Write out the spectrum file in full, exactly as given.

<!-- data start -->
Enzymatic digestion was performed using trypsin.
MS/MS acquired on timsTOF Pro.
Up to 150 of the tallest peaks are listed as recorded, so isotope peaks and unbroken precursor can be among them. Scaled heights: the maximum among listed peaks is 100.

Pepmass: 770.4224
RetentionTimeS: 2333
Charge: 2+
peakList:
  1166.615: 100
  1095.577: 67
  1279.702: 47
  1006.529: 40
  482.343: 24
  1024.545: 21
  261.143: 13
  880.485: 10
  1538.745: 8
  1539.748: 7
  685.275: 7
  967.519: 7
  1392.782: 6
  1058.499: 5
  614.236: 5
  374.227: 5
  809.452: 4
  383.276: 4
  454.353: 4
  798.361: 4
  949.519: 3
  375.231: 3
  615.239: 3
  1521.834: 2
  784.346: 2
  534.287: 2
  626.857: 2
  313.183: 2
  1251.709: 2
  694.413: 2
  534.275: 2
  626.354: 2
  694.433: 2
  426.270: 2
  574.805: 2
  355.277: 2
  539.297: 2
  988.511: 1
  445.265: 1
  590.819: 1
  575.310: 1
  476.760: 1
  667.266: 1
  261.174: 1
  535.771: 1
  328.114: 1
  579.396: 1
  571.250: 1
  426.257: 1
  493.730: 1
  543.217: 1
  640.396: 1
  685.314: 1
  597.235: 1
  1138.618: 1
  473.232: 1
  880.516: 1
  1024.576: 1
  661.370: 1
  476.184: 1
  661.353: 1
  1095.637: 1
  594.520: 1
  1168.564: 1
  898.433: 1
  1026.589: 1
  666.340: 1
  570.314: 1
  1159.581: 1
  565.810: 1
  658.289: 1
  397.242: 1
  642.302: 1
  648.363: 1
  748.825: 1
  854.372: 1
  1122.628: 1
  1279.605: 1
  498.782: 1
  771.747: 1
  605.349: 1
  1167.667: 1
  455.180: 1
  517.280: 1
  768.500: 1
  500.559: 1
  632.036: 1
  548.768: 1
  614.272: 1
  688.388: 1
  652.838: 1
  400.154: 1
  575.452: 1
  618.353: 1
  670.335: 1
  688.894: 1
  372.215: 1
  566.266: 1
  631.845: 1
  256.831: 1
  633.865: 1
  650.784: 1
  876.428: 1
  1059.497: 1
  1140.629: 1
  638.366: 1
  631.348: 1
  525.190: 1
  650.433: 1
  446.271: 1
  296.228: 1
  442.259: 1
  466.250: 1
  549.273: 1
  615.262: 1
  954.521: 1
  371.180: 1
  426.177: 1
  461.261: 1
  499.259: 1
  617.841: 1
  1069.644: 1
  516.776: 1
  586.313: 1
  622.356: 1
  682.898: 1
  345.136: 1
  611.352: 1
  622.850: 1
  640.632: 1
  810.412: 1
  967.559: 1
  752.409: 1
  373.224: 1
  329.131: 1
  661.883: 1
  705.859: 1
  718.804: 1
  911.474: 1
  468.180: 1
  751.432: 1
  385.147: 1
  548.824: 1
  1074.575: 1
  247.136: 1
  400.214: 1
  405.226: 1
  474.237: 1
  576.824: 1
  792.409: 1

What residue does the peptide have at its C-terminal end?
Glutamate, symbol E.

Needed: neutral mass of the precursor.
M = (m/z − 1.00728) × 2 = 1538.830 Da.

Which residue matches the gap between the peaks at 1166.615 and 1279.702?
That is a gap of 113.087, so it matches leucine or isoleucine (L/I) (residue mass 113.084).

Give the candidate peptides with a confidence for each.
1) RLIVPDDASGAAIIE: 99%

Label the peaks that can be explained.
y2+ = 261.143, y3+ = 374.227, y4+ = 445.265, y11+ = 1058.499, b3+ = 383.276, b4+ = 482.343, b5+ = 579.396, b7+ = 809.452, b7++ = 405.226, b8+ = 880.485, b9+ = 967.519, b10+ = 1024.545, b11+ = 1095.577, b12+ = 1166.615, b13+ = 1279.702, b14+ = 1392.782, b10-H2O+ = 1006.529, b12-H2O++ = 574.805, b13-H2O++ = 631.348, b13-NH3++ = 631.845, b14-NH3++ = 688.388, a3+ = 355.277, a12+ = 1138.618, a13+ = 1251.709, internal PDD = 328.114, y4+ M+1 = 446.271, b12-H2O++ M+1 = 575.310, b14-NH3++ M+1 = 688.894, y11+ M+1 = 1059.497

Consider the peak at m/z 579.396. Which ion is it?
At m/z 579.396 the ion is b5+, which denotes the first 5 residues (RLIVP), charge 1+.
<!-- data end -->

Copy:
Enzymatic digestion was performed using trypsin.
MS/MS acquired on timsTOF Pro.
Up to 150 of the tallest peaks are listed as recorded, so isotope peaks and unbroken precursor can be among them. Scaled heights: the maximum among listed peaks is 100.

Pepmass: 770.4224
RetentionTimeS: 2333
Charge: 2+
peakList:
  1166.615: 100
  1095.577: 67
  1279.702: 47
  1006.529: 40
  482.343: 24
  1024.545: 21
  261.143: 13
  880.485: 10
  1538.745: 8
  1539.748: 7
  685.275: 7
  967.519: 7
  1392.782: 6
  1058.499: 5
  614.236: 5
  374.227: 5
  809.452: 4
  383.276: 4
  454.353: 4
  798.361: 4
  949.519: 3
  375.231: 3
  615.239: 3
  1521.834: 2
  784.346: 2
  534.287: 2
  626.857: 2
  313.183: 2
  1251.709: 2
  694.413: 2
  534.275: 2
  626.354: 2
  694.433: 2
  426.270: 2
  574.805: 2
  355.277: 2
  539.297: 2
  988.511: 1
  445.265: 1
  590.819: 1
  575.310: 1
  476.760: 1
  667.266: 1
  261.174: 1
  535.771: 1
  328.114: 1
  579.396: 1
  571.250: 1
  426.257: 1
  493.730: 1
  543.217: 1
  640.396: 1
  685.314: 1
  597.235: 1
  1138.618: 1
  473.232: 1
  880.516: 1
  1024.576: 1
  661.370: 1
  476.184: 1
  661.353: 1
  1095.637: 1
  594.520: 1
  1168.564: 1
  898.433: 1
  1026.589: 1
  666.340: 1
  570.314: 1
  1159.581: 1
  565.810: 1
  658.289: 1
  397.242: 1
  642.302: 1
  648.363: 1
  748.825: 1
  854.372: 1
  1122.628: 1
  1279.605: 1
  498.782: 1
  771.747: 1
  605.349: 1
  1167.667: 1
  455.180: 1
  517.280: 1
  768.500: 1
  500.559: 1
  632.036: 1
  548.768: 1
  614.272: 1
  688.388: 1
  652.838: 1
  400.154: 1
  575.452: 1
  618.353: 1
  670.335: 1
  688.894: 1
  372.215: 1
  566.266: 1
  631.845: 1
  256.831: 1
  633.865: 1
  650.784: 1
  876.428: 1
  1059.497: 1
  1140.629: 1
  638.366: 1
  631.348: 1
  525.190: 1
  650.433: 1
  446.271: 1
  296.228: 1
  442.259: 1
  466.250: 1
  549.273: 1
  615.262: 1
  954.521: 1
  371.180: 1
  426.177: 1
  461.261: 1
  499.259: 1
  617.841: 1
  1069.644: 1
  516.776: 1
  586.313: 1
  622.356: 1
  682.898: 1
  345.136: 1
  611.352: 1
  622.850: 1
  640.632: 1
  810.412: 1
  967.559: 1
  752.409: 1
  373.224: 1
  329.131: 1
  661.883: 1
  705.859: 1
  718.804: 1
  911.474: 1
  468.180: 1
  751.432: 1
  385.147: 1
  548.824: 1
  1074.575: 1
  247.136: 1
  400.214: 1
  405.226: 1
  474.237: 1
  576.824: 1
  792.409: 1

What residue does the peptide have at its C-terminal end?
Glutamate, symbol E.

Needed: neutral mass of the precursor.
M = (m/z − 1.00728) × 2 = 1538.830 Da.

Which residue matches the gap between the peaks at 1166.615 and 1279.702?
That is a gap of 113.087, so it matches leucine or isoleucine (L/I) (residue mass 113.084).

Give the candidate peptides with a confidence for each.
1) RLIVPDDASGAAIIE: 99%

Label the peaks that can be explained.
y2+ = 261.143, y3+ = 374.227, y4+ = 445.265, y11+ = 1058.499, b3+ = 383.276, b4+ = 482.343, b5+ = 579.396, b7+ = 809.452, b7++ = 405.226, b8+ = 880.485, b9+ = 967.519, b10+ = 1024.545, b11+ = 1095.577, b12+ = 1166.615, b13+ = 1279.702, b14+ = 1392.782, b10-H2O+ = 1006.529, b12-H2O++ = 574.805, b13-H2O++ = 631.348, b13-NH3++ = 631.845, b14-NH3++ = 688.388, a3+ = 355.277, a12+ = 1138.618, a13+ = 1251.709, internal PDD = 328.114, y4+ M+1 = 446.271, b12-H2O++ M+1 = 575.310, b14-NH3++ M+1 = 688.894, y11+ M+1 = 1059.497

Consider the peak at m/z 579.396. Which ion is it?
At m/z 579.396 the ion is b5+, which denotes the first 5 residues (RLIVP), charge 1+.